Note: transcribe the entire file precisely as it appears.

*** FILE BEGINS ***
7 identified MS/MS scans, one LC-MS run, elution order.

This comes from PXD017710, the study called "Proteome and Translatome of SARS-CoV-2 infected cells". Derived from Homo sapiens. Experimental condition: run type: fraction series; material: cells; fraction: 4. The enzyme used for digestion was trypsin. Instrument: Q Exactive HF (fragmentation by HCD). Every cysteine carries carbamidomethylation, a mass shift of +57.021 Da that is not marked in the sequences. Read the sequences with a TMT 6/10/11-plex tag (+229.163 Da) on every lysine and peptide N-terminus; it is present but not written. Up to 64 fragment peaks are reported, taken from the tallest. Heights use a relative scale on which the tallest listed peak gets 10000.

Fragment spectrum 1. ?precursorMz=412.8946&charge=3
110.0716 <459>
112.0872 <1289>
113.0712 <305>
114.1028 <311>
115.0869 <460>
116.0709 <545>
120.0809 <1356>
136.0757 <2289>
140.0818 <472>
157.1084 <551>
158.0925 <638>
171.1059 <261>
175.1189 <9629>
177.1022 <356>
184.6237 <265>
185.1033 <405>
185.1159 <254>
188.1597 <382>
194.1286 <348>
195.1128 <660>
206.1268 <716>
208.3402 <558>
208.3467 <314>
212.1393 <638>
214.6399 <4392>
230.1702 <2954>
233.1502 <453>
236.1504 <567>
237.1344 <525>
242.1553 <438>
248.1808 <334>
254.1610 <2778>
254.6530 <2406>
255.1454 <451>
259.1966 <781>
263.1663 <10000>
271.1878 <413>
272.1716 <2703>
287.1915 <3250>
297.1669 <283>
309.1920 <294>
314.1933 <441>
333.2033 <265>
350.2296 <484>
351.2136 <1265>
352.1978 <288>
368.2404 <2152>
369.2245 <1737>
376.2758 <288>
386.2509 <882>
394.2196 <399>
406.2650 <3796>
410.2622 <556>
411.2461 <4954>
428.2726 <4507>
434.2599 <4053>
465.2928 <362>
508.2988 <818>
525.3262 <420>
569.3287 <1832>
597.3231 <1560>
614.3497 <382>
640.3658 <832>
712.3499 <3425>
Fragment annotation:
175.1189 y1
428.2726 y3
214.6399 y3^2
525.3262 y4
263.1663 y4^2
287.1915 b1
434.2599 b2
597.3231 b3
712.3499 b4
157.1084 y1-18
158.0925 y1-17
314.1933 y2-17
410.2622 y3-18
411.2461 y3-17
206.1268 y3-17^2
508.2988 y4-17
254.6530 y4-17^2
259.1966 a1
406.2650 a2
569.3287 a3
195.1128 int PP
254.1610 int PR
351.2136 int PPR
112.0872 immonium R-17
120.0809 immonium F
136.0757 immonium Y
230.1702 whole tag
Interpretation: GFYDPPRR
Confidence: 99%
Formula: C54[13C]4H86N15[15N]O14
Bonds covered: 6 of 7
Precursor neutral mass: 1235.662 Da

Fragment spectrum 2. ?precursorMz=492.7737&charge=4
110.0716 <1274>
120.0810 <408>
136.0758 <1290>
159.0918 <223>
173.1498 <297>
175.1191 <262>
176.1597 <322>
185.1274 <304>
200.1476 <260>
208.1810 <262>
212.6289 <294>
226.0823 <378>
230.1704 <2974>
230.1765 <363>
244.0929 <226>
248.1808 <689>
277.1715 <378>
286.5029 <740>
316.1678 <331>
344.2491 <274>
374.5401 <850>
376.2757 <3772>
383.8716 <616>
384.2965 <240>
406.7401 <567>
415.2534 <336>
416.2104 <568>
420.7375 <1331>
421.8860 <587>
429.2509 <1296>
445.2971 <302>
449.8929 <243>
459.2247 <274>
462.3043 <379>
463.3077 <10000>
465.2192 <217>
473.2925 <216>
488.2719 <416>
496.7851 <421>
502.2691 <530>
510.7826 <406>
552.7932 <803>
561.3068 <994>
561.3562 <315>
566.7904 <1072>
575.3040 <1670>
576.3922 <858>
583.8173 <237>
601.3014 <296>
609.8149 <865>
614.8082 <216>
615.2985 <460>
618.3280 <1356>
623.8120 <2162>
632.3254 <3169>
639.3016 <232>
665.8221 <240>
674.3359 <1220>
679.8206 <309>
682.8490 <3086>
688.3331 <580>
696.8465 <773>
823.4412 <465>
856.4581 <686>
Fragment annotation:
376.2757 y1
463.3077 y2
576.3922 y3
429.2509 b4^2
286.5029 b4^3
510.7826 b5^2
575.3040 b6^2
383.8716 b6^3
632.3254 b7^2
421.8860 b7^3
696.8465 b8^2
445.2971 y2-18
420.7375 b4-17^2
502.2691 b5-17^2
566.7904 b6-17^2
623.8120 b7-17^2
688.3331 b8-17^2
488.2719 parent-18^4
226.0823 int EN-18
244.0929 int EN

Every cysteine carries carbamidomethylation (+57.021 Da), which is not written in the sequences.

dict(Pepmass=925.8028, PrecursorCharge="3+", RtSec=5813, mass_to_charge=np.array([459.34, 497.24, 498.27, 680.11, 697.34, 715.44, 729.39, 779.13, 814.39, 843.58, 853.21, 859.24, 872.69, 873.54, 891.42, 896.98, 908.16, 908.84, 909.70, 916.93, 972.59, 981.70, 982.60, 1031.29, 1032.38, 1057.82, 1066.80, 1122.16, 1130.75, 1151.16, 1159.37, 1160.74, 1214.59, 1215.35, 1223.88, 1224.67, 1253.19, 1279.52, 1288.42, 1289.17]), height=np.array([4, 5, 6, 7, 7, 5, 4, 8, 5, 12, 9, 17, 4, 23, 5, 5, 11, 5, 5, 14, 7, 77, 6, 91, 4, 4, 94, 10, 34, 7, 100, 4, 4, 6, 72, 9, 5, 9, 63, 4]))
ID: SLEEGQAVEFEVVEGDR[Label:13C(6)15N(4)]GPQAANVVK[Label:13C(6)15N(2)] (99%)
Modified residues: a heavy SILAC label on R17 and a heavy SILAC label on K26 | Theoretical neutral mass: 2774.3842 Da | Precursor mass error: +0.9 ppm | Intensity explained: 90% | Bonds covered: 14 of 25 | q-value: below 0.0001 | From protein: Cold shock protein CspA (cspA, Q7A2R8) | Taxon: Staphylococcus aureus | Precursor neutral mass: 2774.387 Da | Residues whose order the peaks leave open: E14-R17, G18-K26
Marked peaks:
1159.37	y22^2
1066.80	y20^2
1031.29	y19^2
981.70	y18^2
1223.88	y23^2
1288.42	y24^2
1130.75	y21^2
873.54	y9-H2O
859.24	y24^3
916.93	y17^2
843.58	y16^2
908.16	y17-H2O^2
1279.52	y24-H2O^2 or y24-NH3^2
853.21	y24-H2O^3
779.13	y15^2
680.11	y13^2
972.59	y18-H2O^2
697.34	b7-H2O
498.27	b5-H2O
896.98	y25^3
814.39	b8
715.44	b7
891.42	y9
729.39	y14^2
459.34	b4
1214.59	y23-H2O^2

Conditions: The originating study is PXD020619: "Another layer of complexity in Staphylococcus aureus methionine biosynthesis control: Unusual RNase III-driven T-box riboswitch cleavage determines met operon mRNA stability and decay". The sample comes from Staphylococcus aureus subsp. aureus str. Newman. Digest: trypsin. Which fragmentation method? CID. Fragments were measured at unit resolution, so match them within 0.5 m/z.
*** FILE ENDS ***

7 identified MS/MS scans, one LC-MS run, elution order.

This comes from PXD017710, the study called "Proteome and Translatome of SARS-CoV-2 infected cells". Derived from Homo sapiens. Experimental condition: run type: fraction series; material: cells; fraction: 4. The enzyme used for digestion was trypsin. Instrument: Q Exactive HF (fragmentation by HCD). Every cysteine carries carbamidomethylation, a mass shift of +57.021 Da that is not marked in the sequences. Read the sequences with a TMT 6/10/11-plex tag (+229.163 Da) on every lysine and peptide N-terminus; it is present but not written. Up to 64 fragment peaks are reported, taken from the tallest. Heights use a relative scale on which the tallest listed peak gets 10000.

Fragment spectrum 1. ?precursorMz=412.8946&charge=3
110.0716 <459>
112.0872 <1289>
113.0712 <305>
114.1028 <311>
115.0869 <460>
116.0709 <545>
120.0809 <1356>
136.0757 <2289>
140.0818 <472>
157.1084 <551>
158.0925 <638>
171.1059 <261>
175.1189 <9629>
177.1022 <356>
184.6237 <265>
185.1033 <405>
185.1159 <254>
188.1597 <382>
194.1286 <348>
195.1128 <660>
206.1268 <716>
208.3402 <558>
208.3467 <314>
212.1393 <638>
214.6399 <4392>
230.1702 <2954>
233.1502 <453>
236.1504 <567>
237.1344 <525>
242.1553 <438>
248.1808 <334>
254.1610 <2778>
254.6530 <2406>
255.1454 <451>
259.1966 <781>
263.1663 <10000>
271.1878 <413>
272.1716 <2703>
287.1915 <3250>
297.1669 <283>
309.1920 <294>
314.1933 <441>
333.2033 <265>
350.2296 <484>
351.2136 <1265>
352.1978 <288>
368.2404 <2152>
369.2245 <1737>
376.2758 <288>
386.2509 <882>
394.2196 <399>
406.2650 <3796>
410.2622 <556>
411.2461 <4954>
428.2726 <4507>
434.2599 <4053>
465.2928 <362>
508.2988 <818>
525.3262 <420>
569.3287 <1832>
597.3231 <1560>
614.3497 <382>
640.3658 <832>
712.3499 <3425>
Fragment annotation:
175.1189 y1
428.2726 y3
214.6399 y3^2
525.3262 y4
263.1663 y4^2
287.1915 b1
434.2599 b2
597.3231 b3
712.3499 b4
157.1084 y1-18
158.0925 y1-17
314.1933 y2-17
410.2622 y3-18
411.2461 y3-17
206.1268 y3-17^2
508.2988 y4-17
254.6530 y4-17^2
259.1966 a1
406.2650 a2
569.3287 a3
195.1128 int PP
254.1610 int PR
351.2136 int PPR
112.0872 immonium R-17
120.0809 immonium F
136.0757 immonium Y
230.1702 whole tag
Interpretation: GFYDPPRR
Confidence: 99%
Formula: C54[13C]4H86N15[15N]O14
Bonds covered: 6 of 7
Precursor neutral mass: 1235.662 Da

Fragment spectrum 2. ?precursorMz=492.7737&charge=4
110.0716 <1274>
120.0810 <408>
136.0758 <1290>
159.0918 <223>
173.1498 <297>
175.1191 <262>
176.1597 <322>
185.1274 <304>
200.1476 <260>
208.1810 <262>
212.6289 <294>
226.0823 <378>
230.1704 <2974>
230.1765 <363>
244.0929 <226>
248.1808 <689>
277.1715 <378>
286.5029 <740>
316.1678 <331>
344.2491 <274>
374.5401 <850>
376.2757 <3772>
383.8716 <616>
384.2965 <240>
406.7401 <567>
415.2534 <336>
416.2104 <568>
420.7375 <1331>
421.8860 <587>
429.2509 <1296>
445.2971 <302>
449.8929 <243>
459.2247 <274>
462.3043 <379>
463.3077 <10000>
465.2192 <217>
473.2925 <216>
488.2719 <416>
496.7851 <421>
502.2691 <530>
510.7826 <406>
552.7932 <803>
561.3068 <994>
561.3562 <315>
566.7904 <1072>
575.3040 <1670>
576.3922 <858>
583.8173 <237>
601.3014 <296>
609.8149 <865>
614.8082 <216>
615.2985 <460>
618.3280 <1356>
623.8120 <2162>
632.3254 <3169>
639.3016 <232>
665.8221 <240>
674.3359 <1220>
679.8206 <309>
682.8490 <3086>
688.3331 <580>
696.8465 <773>
823.4412 <465>
856.4581 <686>
Fragment annotation:
376.2757 y1
463.3077 y2
576.3922 y3
429.2509 b4^2
286.5029 b4^3
510.7826 b5^2
575.3040 b6^2
383.8716 b6^3
632.3254 b7^2
421.8860 b7^3
696.8465 b8^2
445.2971 y2-18
420.7375 b4-17^2
502.2691 b5-17^2
566.7904 b6-17^2
623.8120 b7-17^2
688.3331 b8-17^2
488.2719 parent-18^4
226.0823 int EN-18
244.0929 int EN

Every cysteine carries carbamidomethylation (+57.021 Da), which is not written in the sequences.

dict(Pepmass=925.8028, PrecursorCharge="3+", RtSec=5813, mass_to_charge=np.array([459.34, 497.24, 498.27, 680.11, 697.34, 715.44, 729.39, 779.13, 814.39, 843.58, 853.21, 859.24, 872.69, 873.54, 891.42, 896.98, 908.16, 908.84, 909.70, 916.93, 972.59, 981.70, 982.60, 1031.29, 1032.38, 1057.82, 1066.80, 1122.16, 1130.75, 1151.16, 1159.37, 1160.74, 1214.59, 1215.35, 1223.88, 1224.67, 1253.19, 1279.52, 1288.42, 1289.17]), height=np.array([4, 5, 6, 7, 7, 5, 4, 8, 5, 12, 9, 17, 4, 23, 5, 5, 11, 5, 5, 14, 7, 77, 6, 91, 4, 4, 94, 10, 34, 7, 100, 4, 4, 6, 72, 9, 5, 9, 63, 4]))
ID: SLEEGQAVEFEVVEGDR[Label:13C(6)15N(4)]GPQAANVVK[Label:13C(6)15N(2)] (99%)
Modified residues: a heavy SILAC label on R17 and a heavy SILAC label on K26 | Theoretical neutral mass: 2774.3842 Da | Precursor mass error: +0.9 ppm | Intensity explained: 90% | Bonds covered: 14 of 25 | q-value: below 0.0001 | From protein: Cold shock protein CspA (cspA, Q7A2R8) | Taxon: Staphylococcus aureus | Precursor neutral mass: 2774.387 Da | Residues whose order the peaks leave open: E14-R17, G18-K26
Marked peaks:
1159.37	y22^2
1066.80	y20^2
1031.29	y19^2
981.70	y18^2
1223.88	y23^2
1288.42	y24^2
1130.75	y21^2
873.54	y9-H2O
859.24	y24^3
916.93	y17^2
843.58	y16^2
908.16	y17-H2O^2
1279.52	y24-H2O^2 or y24-NH3^2
853.21	y24-H2O^3
779.13	y15^2
680.11	y13^2
972.59	y18-H2O^2
697.34	b7-H2O
498.27	b5-H2O
896.98	y25^3
814.39	b8
715.44	b7
891.42	y9
729.39	y14^2
459.34	b4
1214.59	y23-H2O^2

Conditions: The originating study is PXD020619: "Another layer of complexity in Staphylococcus aureus methionine biosynthesis control: Unusual RNase III-driven T-box riboswitch cleavage determines met operon mRNA stability and decay". The sample comes from Staphylococcus aureus subsp. aureus str. Newman. Digest: trypsin. Which fragmentation method? CID. Fragments were measured at unit resolution, so match them within 0.5 m/z.